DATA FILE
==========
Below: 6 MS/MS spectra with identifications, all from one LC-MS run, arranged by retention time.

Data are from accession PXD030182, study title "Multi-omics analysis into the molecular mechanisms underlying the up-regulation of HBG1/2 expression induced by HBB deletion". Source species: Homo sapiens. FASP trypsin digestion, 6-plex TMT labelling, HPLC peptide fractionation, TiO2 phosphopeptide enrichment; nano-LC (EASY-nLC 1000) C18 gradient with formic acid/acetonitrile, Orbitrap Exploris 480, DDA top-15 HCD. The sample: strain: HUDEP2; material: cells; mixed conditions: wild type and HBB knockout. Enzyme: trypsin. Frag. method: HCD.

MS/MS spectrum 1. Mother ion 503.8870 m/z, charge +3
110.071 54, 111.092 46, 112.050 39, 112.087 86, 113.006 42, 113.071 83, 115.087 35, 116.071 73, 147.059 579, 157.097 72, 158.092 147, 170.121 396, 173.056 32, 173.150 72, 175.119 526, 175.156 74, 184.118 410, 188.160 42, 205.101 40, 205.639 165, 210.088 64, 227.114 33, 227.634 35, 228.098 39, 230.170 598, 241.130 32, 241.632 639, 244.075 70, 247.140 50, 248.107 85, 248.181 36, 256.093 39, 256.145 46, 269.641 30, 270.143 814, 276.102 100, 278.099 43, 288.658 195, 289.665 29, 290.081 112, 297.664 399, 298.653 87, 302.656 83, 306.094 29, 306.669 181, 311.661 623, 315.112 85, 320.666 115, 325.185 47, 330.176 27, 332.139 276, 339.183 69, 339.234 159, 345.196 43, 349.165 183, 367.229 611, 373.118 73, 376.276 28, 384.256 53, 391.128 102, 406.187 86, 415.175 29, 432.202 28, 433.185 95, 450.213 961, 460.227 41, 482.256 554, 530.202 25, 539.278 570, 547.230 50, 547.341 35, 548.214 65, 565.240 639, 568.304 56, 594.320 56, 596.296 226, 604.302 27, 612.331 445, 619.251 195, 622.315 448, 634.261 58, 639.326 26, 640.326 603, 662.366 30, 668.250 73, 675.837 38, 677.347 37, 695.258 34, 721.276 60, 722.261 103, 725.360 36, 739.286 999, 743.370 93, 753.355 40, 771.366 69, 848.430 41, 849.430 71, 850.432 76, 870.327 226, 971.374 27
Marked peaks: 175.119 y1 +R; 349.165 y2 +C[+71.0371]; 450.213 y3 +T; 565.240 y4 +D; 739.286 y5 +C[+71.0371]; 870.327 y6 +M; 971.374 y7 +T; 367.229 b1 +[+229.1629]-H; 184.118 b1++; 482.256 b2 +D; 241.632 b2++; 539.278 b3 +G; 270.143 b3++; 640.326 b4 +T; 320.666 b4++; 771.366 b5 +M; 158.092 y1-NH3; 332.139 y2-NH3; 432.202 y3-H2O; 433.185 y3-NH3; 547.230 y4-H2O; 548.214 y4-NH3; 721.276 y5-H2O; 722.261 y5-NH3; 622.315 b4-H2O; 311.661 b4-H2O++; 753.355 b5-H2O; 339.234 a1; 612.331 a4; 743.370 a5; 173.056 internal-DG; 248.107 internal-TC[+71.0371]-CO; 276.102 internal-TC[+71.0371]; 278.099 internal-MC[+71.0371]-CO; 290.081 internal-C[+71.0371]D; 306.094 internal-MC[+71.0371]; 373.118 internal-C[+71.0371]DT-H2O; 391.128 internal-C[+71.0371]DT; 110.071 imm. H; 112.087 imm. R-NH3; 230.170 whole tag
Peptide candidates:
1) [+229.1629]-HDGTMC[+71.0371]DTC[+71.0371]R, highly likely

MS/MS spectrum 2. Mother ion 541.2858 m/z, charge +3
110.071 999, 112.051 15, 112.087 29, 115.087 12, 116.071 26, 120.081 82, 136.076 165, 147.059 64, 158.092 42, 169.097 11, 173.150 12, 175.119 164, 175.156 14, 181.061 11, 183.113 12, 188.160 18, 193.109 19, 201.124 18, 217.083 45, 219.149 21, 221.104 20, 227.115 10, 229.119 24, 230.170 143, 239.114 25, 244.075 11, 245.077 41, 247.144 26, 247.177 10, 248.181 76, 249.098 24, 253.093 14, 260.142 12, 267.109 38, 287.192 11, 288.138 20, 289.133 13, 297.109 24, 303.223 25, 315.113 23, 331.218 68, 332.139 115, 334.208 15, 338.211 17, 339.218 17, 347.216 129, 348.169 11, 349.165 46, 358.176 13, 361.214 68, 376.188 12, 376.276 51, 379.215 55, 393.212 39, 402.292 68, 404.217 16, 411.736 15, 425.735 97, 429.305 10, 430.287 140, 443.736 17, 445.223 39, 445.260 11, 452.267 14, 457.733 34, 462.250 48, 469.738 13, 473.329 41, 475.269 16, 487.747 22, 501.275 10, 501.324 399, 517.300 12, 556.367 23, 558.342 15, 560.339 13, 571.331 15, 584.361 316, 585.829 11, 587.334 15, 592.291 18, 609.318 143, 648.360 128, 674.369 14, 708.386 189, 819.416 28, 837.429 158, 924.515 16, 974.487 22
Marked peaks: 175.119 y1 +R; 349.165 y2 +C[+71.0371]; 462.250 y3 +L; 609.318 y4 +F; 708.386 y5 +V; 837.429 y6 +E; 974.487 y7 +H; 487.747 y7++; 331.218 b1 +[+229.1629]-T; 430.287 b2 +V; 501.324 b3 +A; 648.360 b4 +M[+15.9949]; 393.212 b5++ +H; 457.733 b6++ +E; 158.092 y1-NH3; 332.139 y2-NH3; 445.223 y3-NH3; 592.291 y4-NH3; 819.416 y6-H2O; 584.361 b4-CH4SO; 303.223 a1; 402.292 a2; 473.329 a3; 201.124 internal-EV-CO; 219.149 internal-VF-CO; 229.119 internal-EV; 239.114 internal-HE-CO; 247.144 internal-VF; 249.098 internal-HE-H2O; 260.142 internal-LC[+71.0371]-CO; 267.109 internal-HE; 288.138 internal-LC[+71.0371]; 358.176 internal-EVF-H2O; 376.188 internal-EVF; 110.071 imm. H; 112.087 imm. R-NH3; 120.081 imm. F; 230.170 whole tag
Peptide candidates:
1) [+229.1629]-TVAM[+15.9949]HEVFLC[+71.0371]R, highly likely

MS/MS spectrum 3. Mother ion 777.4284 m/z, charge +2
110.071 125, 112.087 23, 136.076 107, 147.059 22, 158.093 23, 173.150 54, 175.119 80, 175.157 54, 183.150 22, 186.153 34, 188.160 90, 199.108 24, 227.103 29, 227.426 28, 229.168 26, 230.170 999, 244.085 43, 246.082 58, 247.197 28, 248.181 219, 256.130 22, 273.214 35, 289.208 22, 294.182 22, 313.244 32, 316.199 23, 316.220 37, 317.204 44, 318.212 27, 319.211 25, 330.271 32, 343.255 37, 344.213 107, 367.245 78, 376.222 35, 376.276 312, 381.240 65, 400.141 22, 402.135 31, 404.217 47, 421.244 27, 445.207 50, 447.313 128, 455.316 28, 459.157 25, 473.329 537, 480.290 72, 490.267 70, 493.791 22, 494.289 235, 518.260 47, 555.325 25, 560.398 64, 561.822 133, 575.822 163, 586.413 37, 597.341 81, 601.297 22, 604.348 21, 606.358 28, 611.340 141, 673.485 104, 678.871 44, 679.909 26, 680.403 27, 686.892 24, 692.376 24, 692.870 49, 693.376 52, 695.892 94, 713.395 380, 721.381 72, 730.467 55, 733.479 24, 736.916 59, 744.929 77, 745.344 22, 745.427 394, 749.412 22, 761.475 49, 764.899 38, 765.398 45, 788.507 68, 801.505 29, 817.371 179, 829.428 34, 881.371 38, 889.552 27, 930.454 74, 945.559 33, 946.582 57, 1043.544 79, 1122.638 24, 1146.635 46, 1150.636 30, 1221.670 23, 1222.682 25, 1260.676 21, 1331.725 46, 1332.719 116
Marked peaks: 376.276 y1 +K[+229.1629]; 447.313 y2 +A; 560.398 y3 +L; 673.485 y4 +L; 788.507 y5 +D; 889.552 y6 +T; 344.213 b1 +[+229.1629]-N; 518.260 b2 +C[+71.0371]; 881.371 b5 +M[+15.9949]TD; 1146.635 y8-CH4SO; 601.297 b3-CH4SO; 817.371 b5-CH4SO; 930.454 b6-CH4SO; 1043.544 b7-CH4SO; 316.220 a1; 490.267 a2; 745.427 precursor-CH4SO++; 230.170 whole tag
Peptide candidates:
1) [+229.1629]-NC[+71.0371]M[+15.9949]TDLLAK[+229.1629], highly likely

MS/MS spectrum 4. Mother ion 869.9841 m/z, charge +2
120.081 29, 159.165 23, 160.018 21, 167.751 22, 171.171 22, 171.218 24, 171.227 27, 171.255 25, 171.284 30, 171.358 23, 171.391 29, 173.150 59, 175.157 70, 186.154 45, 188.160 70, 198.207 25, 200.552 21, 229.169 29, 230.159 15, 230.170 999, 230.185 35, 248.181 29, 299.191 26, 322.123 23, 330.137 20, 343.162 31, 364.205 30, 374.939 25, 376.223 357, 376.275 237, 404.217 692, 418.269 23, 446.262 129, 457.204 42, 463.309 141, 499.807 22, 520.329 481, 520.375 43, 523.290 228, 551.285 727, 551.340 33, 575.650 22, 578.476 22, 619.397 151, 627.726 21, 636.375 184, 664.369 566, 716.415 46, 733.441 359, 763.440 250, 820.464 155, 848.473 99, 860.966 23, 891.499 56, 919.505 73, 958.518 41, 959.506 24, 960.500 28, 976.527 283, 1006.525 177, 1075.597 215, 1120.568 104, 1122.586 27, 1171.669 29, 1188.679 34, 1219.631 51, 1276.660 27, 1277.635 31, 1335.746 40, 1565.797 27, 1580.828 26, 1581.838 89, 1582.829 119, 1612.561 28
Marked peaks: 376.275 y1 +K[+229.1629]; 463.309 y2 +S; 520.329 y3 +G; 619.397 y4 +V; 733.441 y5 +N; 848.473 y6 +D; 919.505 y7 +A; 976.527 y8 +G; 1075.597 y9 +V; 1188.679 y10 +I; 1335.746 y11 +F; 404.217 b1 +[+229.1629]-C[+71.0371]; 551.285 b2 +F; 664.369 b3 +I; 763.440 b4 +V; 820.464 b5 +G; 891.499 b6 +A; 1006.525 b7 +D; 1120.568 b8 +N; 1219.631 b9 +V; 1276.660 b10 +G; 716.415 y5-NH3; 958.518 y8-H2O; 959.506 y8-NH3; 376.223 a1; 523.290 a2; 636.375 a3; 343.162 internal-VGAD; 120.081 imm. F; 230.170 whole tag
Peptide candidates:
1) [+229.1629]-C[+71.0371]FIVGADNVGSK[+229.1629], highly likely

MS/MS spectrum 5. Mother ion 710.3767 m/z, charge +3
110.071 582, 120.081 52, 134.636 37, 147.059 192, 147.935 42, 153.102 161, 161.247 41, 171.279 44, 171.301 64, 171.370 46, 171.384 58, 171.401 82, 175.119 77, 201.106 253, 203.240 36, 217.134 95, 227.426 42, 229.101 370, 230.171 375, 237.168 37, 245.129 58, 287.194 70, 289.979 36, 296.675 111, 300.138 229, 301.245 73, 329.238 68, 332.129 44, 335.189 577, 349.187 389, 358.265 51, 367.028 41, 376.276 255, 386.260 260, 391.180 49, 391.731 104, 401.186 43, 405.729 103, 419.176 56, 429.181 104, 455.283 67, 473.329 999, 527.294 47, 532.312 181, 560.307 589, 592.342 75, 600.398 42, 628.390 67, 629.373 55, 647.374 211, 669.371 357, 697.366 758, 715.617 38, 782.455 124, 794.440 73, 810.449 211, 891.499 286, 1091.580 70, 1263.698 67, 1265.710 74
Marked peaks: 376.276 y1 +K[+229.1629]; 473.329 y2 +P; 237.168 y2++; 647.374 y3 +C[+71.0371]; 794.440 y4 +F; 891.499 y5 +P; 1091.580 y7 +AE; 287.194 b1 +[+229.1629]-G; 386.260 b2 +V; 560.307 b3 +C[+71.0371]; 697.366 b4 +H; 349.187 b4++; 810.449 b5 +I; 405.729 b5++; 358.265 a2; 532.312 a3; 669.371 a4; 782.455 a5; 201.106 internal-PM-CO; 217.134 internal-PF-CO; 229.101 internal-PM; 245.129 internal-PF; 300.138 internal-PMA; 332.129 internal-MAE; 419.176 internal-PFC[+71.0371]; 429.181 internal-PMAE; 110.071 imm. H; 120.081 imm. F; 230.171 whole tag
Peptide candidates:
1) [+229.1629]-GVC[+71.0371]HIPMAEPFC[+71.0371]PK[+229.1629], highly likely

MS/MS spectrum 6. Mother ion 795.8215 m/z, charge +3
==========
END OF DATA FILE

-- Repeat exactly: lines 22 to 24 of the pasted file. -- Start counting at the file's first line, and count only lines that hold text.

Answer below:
1) [+229.1629]-C[+71.0371]FIVGADNVGSK[+229.1629], highly likely

MS/MS spectrum 5. Mother ion 710.3767 m/z, charge +3
110.071 582, 120.081 52, 134.636 37, 147.059 192, 147.935 42, 153.102 161, 161.247 41, 171.279 44, 171.301 64, 171.370 46, 171.384 58, 171.401 82, 175.119 77, 201.106 253, 203.240 36, 217.134 95, 227.426 42, 229.101 370, 230.171 375, 237.168 37, 245.129 58, 287.194 70, 289.979 36, 296.675 111, 300.138 229, 301.245 73, 329.238 68, 332.129 44, 335.189 577, 349.187 389, 358.265 51, 367.028 41, 376.276 255, 386.260 260, 391.180 49, 391.731 104, 401.186 43, 405.729 103, 419.176 56, 429.181 104, 455.283 67, 473.329 999, 527.294 47, 532.312 181, 560.307 589, 592.342 75, 600.398 42, 628.390 67, 629.373 55, 647.374 211, 669.371 357, 697.366 758, 715.617 38, 782.455 124, 794.440 73, 810.449 211, 891.499 286, 1091.580 70, 1263.698 67, 1265.710 74